New Zealand’s jet fuel shortage forced dozens of flights to be cancelled, with concerns the fuel crisis may spread to gasoline sales.
A jet fuel-shortage debacle disrupting thousands of travellers in New Zealand's largest city, Auckland, would likely last for eight more days, an oil industry spokesman said on Wednesday.
The shortage has caused widespread disruption to air travel since the weekend, and comes only days before Saturday's national election where infrastructure has been a hotly contested issue.
The government has set up an industry and government group to oversee the country's response to the crisis, including government and Auckland Council agencies as well as Air New Zealand and private oil firms, Energy and Resources minister Judith Collins said on Wednesday.
Fuel industry spokesman Andrew McNaught said airline fuel rationing would stay in place until September 28.
The mayor of Auckland sought to reassure residents that the city would not run out of fuel.
"The assurance I have been given is that Auckland City will not run out of fuel for petrol and diesel for the vehicle fleet, and that's really important," Auckland Mayor Phil Goff, told Radio New Zealand.
Government agencies have arranged truck deliveries of fuel after a damaged pipeline cut the supply to Auckland Airport, and have even synced traffic lights to help hasten the journey.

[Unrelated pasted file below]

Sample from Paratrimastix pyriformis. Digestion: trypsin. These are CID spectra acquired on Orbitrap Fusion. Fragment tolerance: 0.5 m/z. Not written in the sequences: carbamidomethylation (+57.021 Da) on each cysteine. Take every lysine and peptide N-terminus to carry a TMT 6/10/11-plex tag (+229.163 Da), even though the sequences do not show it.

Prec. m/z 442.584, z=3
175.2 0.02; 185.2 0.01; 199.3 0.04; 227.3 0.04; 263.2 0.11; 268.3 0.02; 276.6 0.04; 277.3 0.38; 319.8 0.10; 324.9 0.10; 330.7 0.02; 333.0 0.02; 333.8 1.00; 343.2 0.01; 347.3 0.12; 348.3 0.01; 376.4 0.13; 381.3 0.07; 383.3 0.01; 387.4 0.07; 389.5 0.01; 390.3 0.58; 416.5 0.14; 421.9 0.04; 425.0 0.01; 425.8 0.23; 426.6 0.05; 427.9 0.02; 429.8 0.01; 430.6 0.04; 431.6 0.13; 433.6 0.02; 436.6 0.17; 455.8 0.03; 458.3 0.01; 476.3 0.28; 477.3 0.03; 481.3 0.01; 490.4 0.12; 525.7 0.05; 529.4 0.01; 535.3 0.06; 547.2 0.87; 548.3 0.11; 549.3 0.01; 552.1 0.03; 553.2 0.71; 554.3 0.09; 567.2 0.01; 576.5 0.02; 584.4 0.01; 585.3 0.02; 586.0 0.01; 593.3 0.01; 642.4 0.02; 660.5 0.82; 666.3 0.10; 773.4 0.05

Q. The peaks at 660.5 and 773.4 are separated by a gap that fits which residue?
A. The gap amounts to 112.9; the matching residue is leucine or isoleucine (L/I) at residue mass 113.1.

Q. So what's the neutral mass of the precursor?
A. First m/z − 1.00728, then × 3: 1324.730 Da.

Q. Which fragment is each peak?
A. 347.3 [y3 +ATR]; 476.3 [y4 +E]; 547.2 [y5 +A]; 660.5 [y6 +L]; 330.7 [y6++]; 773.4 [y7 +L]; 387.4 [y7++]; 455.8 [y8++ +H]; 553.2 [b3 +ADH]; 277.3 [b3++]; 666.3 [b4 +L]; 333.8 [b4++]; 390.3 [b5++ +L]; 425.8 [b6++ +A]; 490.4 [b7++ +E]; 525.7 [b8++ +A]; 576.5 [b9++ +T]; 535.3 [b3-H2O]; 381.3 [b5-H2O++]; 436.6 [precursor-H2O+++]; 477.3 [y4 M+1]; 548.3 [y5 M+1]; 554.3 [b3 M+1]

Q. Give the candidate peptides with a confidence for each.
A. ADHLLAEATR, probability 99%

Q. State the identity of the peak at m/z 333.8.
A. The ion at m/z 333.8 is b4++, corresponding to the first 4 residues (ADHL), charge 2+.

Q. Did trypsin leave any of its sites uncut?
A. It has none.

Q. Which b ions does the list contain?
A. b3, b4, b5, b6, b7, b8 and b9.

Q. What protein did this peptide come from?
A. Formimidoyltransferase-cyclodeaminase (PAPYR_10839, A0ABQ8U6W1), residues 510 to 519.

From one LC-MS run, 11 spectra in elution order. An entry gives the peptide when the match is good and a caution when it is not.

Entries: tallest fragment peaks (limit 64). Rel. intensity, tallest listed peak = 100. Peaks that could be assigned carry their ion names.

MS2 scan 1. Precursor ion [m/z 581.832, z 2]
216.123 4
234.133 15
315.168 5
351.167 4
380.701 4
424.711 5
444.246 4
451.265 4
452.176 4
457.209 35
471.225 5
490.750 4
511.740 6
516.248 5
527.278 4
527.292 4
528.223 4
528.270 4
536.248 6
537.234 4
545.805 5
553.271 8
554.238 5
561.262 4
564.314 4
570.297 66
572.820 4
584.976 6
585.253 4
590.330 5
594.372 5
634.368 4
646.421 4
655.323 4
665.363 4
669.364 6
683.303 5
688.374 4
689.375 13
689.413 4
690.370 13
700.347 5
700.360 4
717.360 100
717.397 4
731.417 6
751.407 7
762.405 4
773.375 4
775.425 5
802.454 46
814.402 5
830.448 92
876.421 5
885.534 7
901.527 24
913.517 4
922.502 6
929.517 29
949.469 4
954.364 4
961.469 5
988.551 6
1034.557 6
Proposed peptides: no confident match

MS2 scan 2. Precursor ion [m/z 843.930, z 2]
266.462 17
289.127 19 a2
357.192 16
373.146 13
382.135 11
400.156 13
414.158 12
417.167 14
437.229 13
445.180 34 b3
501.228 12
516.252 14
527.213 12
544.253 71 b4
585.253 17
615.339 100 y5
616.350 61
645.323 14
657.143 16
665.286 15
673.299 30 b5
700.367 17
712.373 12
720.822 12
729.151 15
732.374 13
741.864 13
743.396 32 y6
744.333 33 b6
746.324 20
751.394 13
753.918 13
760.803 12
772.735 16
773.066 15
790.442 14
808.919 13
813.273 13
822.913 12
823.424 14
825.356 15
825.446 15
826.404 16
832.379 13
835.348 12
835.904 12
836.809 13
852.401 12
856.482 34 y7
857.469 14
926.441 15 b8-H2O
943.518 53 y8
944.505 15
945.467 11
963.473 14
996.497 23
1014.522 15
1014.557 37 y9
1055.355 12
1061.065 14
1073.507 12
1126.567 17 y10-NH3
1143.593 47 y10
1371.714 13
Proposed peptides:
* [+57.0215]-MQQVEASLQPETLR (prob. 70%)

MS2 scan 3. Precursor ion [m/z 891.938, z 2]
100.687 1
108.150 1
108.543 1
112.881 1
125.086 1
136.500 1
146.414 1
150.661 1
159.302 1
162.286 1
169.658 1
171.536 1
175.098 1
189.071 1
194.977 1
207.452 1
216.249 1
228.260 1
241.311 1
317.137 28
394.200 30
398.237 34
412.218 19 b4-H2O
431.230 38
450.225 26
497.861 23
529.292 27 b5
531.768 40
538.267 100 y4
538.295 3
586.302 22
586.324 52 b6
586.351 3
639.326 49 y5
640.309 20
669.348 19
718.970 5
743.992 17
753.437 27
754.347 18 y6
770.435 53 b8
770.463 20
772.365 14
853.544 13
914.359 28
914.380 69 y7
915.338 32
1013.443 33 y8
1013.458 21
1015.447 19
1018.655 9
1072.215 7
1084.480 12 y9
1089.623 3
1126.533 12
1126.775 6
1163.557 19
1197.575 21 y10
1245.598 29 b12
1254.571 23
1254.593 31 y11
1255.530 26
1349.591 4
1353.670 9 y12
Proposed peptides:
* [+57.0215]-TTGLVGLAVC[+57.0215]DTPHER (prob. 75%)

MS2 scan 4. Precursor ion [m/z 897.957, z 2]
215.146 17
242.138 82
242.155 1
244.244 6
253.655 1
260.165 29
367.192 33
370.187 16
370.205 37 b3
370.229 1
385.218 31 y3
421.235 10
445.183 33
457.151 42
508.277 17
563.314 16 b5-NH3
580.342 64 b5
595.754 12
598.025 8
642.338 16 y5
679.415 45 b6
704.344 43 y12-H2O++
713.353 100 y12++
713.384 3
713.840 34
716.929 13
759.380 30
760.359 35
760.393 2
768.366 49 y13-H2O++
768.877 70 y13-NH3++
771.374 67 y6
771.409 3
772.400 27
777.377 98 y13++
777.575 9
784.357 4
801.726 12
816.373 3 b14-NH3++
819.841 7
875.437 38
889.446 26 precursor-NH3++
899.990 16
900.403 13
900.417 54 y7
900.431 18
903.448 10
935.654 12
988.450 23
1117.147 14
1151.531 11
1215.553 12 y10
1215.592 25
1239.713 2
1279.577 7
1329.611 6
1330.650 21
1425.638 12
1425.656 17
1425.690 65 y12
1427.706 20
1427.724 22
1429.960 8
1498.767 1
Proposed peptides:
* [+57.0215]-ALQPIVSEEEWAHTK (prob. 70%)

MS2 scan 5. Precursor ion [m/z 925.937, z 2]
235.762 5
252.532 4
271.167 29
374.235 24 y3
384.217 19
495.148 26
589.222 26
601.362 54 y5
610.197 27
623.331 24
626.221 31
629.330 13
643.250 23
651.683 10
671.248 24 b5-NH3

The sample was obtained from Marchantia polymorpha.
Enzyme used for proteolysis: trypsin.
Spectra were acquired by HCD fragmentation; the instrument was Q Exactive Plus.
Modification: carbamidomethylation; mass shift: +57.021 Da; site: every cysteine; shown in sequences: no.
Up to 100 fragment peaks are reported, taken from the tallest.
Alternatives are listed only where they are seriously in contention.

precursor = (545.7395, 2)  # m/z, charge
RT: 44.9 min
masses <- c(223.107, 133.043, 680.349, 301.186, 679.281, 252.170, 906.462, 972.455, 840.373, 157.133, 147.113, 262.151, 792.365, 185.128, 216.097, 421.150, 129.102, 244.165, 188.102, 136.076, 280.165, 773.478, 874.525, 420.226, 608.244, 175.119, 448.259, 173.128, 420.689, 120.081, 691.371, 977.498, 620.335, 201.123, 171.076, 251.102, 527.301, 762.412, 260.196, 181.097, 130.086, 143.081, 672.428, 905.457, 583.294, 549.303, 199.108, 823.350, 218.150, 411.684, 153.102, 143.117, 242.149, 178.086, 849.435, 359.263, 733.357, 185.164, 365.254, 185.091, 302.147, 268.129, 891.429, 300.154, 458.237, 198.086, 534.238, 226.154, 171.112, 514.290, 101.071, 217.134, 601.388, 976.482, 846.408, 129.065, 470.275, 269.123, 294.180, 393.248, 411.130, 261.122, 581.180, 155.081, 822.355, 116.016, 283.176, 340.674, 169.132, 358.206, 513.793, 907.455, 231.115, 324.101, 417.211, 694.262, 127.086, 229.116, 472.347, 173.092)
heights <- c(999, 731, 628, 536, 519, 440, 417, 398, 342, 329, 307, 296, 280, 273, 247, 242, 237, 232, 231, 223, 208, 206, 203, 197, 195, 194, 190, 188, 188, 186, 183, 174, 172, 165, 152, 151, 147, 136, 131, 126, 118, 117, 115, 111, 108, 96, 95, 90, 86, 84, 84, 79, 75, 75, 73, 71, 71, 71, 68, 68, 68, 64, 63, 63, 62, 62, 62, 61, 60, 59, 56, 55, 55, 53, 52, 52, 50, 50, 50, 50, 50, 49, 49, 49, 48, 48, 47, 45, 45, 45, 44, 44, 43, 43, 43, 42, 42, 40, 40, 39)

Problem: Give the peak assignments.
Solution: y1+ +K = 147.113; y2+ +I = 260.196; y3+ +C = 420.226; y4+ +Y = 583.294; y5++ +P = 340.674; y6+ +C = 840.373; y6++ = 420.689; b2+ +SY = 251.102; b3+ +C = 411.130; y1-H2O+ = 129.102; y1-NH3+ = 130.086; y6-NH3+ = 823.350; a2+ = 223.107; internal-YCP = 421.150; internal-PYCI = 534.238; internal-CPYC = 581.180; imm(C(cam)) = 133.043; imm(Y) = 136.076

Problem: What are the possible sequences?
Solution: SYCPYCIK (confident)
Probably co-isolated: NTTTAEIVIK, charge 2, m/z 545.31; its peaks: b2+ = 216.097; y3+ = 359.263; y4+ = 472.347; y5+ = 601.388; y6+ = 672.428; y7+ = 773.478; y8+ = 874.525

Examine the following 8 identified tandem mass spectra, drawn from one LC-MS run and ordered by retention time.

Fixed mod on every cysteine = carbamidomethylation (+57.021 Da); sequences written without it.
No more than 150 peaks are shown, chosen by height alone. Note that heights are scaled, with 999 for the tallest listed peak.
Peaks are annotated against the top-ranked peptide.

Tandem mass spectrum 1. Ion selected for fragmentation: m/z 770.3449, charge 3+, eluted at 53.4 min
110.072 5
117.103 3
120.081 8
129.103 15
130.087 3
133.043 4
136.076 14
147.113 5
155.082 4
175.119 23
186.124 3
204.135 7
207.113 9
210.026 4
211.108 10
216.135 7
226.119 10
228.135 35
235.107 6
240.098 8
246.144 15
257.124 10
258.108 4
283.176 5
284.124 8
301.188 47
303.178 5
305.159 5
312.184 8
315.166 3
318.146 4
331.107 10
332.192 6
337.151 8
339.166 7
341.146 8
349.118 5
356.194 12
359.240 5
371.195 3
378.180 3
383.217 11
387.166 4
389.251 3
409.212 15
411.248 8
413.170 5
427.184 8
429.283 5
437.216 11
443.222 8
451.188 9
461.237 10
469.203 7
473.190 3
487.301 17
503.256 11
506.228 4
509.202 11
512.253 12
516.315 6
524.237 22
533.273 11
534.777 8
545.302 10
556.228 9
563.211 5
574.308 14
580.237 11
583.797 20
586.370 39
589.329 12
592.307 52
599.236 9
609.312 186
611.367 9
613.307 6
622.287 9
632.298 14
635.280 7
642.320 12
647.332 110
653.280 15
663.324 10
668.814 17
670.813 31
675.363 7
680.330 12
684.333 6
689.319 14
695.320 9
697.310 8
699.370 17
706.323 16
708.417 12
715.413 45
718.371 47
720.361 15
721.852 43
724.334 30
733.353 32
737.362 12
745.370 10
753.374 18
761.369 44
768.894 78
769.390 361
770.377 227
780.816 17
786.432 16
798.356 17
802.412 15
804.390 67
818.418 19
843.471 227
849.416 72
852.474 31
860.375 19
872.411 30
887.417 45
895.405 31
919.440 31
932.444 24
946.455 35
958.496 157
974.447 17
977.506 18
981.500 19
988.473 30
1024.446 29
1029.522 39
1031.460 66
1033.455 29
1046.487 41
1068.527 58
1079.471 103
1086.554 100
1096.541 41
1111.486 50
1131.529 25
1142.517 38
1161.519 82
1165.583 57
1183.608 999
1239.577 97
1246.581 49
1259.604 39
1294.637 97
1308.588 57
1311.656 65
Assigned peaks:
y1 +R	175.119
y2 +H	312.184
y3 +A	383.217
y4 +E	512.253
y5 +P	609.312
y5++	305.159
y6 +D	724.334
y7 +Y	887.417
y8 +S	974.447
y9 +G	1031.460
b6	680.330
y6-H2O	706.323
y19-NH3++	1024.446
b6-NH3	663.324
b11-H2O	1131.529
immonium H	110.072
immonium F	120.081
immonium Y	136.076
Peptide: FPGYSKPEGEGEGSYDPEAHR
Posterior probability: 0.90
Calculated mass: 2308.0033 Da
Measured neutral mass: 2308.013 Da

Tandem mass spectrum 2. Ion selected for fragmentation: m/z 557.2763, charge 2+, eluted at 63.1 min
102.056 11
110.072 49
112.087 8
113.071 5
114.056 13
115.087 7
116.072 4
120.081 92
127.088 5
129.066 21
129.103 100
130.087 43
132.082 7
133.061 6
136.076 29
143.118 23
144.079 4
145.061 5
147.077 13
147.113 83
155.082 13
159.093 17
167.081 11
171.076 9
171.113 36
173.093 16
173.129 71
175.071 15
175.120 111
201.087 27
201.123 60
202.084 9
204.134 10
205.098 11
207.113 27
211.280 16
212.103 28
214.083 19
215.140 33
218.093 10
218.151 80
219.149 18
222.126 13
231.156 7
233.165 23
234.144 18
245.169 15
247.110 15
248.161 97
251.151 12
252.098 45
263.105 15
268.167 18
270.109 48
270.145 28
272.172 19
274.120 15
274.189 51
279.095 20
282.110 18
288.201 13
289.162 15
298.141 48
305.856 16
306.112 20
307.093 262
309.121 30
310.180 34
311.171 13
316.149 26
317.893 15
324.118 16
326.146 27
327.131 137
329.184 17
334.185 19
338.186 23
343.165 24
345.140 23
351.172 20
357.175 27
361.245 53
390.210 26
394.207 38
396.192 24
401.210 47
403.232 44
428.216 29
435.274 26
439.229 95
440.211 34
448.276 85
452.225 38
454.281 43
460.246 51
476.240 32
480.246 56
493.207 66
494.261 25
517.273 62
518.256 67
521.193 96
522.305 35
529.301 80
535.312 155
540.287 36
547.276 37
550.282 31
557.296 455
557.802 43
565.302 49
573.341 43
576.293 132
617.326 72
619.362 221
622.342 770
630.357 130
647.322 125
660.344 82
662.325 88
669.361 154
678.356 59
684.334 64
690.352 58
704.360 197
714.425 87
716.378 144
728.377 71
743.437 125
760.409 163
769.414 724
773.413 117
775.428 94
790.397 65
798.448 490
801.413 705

The fuel shortages would affect about 9,000 passengers' air travel plans on Wednesday, Air New Zealand said. About a third of those would have their flights cancelled, while others would face delays.
The airline has so far cut 41 flights, 15 of them international.
It lifted an earlier ticket sale restriction on long haul international flights, but was still limiting sales on flights in the Pacific region, including to neighbouring Australia.
The opposition Labour Party has used the disruption to criticize the ruling National government just days before the September 23 election, with polls showing a neck-and-neck race.
"We were obviously vulnerable. Work should have been done to make sure we were more resilient than this," Labour leader Jacinda Ardern told reporters.
So far, economists said, the country's economy had not been significantly affected but that could change if the pipeline was not fully restored within the next ten or so days.
"Should the issue drag on for longer than that it may start to impact upon economic activity, though at this stage that is not the central case," Sean Keane, a director at Triple T Consulting who works under the umbrella of Credit Suisse, said in a research note on Monday.